Panic is at the raw materials and metal markets
Ukraine’s iron ore producers were the first of the large industrial enterprises to start working after the shock of the first days of the war. The enterprises worked with 50% load, which at that time seemed surprisingly high. Resuming the production of iron and steel in Ukraine was difficult, so for domestic mining companies, the only opportunity to work was export.
Before the war, 60% of iron ore exports were exported by sea to China, the MENA countries, and Turkey. Now, with Ukraine’s seaports blocked, Europe has become the only market for exports. Due to the refusal of European steelmakers to work with Russian suppliers, Ukraine got the opportunity to increase supplies to Europe and partially compensate for the loss of overseas markets. As a result, Ukraine increased its share in the EU market to 30%.
Some attempts were made to resume exports to China. New export routes were developed – through the Romanian port of Constanta, as well as through Poland to the port of Świnoujście. There were test deliveries, which, unfortunately, never turned real.
In the second half of April, lower iron ore prices first made deliveries to China unprofitable, then created risks for the entire Ukrainian export of iron ore to Europe.
We waited for summer, winter came
The hopes of Ukrainian miners for a further increase in activity and output did not come true. Few events happened at once, extremely negative for commodity markets:
- the Chinese economy slowed down sharply amid lockdowns that were larger than the first lockdown in February-March 2020;
- the US stepped up with its anti-inflation campaign: the base interest rate was raised, strengthened by verbal interventions.
In general, prices for iron ore have fallen since the beginning of June by 20%, for scrap – by 27%. Prices for rolled steel show a similar trend – minus 23%. Steel producers’ margins have shrunk sharply. They, in turn, put pressure on producers of raw materials, forcing them to lower prices. Seeing what was happening, the end customers simply stepped aside. The fall has accelerated, causing panic in the market in the last few days.
A year ago, when we saw the price of iron ore powders Fe62% in China at $116, it seemed that this was quite an acceptable figure. But that was a year ago. Today, the situation is different, due to both the war and the ill-conceived regulatory policy of “plucking” the solvent sectors of the economy in Ukraine. As a result, the domestic mining industry does not have a safety margin for such force majeure as price decline.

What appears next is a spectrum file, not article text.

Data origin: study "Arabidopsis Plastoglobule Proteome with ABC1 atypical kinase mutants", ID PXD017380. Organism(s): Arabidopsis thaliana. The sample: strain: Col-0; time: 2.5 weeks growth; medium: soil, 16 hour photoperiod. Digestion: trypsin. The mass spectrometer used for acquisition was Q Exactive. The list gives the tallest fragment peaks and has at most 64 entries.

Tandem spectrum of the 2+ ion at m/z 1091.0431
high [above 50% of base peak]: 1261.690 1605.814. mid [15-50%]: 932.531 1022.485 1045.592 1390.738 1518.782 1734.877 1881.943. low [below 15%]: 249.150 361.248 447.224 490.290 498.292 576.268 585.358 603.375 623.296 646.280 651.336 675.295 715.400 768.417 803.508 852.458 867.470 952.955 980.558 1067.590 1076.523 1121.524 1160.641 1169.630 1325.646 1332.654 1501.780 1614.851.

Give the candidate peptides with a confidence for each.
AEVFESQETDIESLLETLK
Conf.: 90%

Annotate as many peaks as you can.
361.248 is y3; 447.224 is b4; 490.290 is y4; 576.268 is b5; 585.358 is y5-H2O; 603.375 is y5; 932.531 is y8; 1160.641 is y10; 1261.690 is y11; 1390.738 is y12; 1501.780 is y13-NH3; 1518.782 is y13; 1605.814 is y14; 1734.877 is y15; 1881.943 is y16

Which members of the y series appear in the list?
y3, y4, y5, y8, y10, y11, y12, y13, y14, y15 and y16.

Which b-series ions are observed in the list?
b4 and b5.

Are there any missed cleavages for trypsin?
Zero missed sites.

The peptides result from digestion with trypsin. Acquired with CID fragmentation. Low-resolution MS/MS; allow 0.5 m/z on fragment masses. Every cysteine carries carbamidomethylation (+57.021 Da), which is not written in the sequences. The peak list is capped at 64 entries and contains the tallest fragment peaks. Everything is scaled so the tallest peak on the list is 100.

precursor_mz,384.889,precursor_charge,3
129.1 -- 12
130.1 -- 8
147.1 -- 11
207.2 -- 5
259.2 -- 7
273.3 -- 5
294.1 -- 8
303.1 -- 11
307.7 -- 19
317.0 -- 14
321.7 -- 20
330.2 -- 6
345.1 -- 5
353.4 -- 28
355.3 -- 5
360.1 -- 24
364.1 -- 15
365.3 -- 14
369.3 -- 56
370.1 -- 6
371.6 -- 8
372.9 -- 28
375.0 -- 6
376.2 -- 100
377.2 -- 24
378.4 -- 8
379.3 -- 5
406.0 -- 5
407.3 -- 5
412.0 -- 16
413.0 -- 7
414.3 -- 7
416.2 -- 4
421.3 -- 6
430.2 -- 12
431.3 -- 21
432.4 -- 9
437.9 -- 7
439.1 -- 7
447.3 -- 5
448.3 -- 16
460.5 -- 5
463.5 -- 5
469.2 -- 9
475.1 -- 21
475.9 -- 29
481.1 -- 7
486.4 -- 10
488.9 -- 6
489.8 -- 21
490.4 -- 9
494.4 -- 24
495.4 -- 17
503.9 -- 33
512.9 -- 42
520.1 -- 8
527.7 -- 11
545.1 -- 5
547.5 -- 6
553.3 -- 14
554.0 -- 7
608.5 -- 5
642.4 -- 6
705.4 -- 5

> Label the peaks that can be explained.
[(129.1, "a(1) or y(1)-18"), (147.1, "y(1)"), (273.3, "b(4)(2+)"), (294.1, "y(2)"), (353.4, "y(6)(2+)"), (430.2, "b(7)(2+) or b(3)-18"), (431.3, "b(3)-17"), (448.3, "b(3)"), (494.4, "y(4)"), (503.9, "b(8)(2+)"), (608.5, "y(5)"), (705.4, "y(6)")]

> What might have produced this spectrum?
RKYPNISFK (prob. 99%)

The cost of iron ore production increased significantly before the war. For example, at the end of 2021, Ferrexpo’s cash costs for pellet production were $55.8 per ton, up 34% from a year earlier. There are several reasons. First, high energy prices, which account for 46% of the iron ore cost structure. Second, an increase in rent rates for the extraction of iron ore. Last year, industry-wide rent increases cost $120 million.
In 2021, the cost situation worsened even more, when both electricity and diesel became much more expensive. The wholesale price of electricity (base) increased by 62% yoy, diesel – more than twice, natural gas – up to three times. Given the cost structure, this could mean an increase in cash costs of up to 30% yoy in dollar terms.
At the end of 2021, the Verkhovna Rada again revised the rent mechanism and rates, which could lead to an increase in the costs for mining companies by $200-600 million this year.
Even monetary policy is against the mining industry. Due to the actual existence of two different rates, the exporter loses up to 15% of revenue.
The increase of transport costs also affects the producers. Understanding all the difficulties of logistics from Ukraine, the European buyers accept only the DAP conditions, shifting all the risks to the seller. The longer the wagons wait at the border (and today it can be up to two months), the more the exporter pays.
Last year, a 34% increase in costs was passed on to the buyer, and everything worked. But now the situation has changed, and the increase in costs came at a time of falling prices, which questions almost all Ukraine’s iron ore exports.
The scale of the tragedy
The prices for iron ore in our only European market as of June 24 are:
- sinter ore – $70-80 DAP per ton, depending on the iron content;
- concentrate – $90-100 per ton;
- pellets – $130-140 per ton.
The cost of transporting iron ore by rail to the EU is up to $70 per ton, if we talk about the Baltic ports in Poland. With such prices on the market, it is a priori impossible to talk about the supply of sinter ore. The concentrate price has also already fallen below the break-even point. Pellets, the highest value-added product so far are almost on the edge of profitability.
That is, almost all of our iron ore exports turned unprofitable in June.
We can already see the consequences: production plans for June have decreased compared to May. Today, the average level of industry utilization has decreased to 45% compared to the pre-war period. The volume of exports in June should still be up to 2 million tons. The prices that we see now assume delivery in August. The end of summer and the rest of the year will be very challenging for the industry.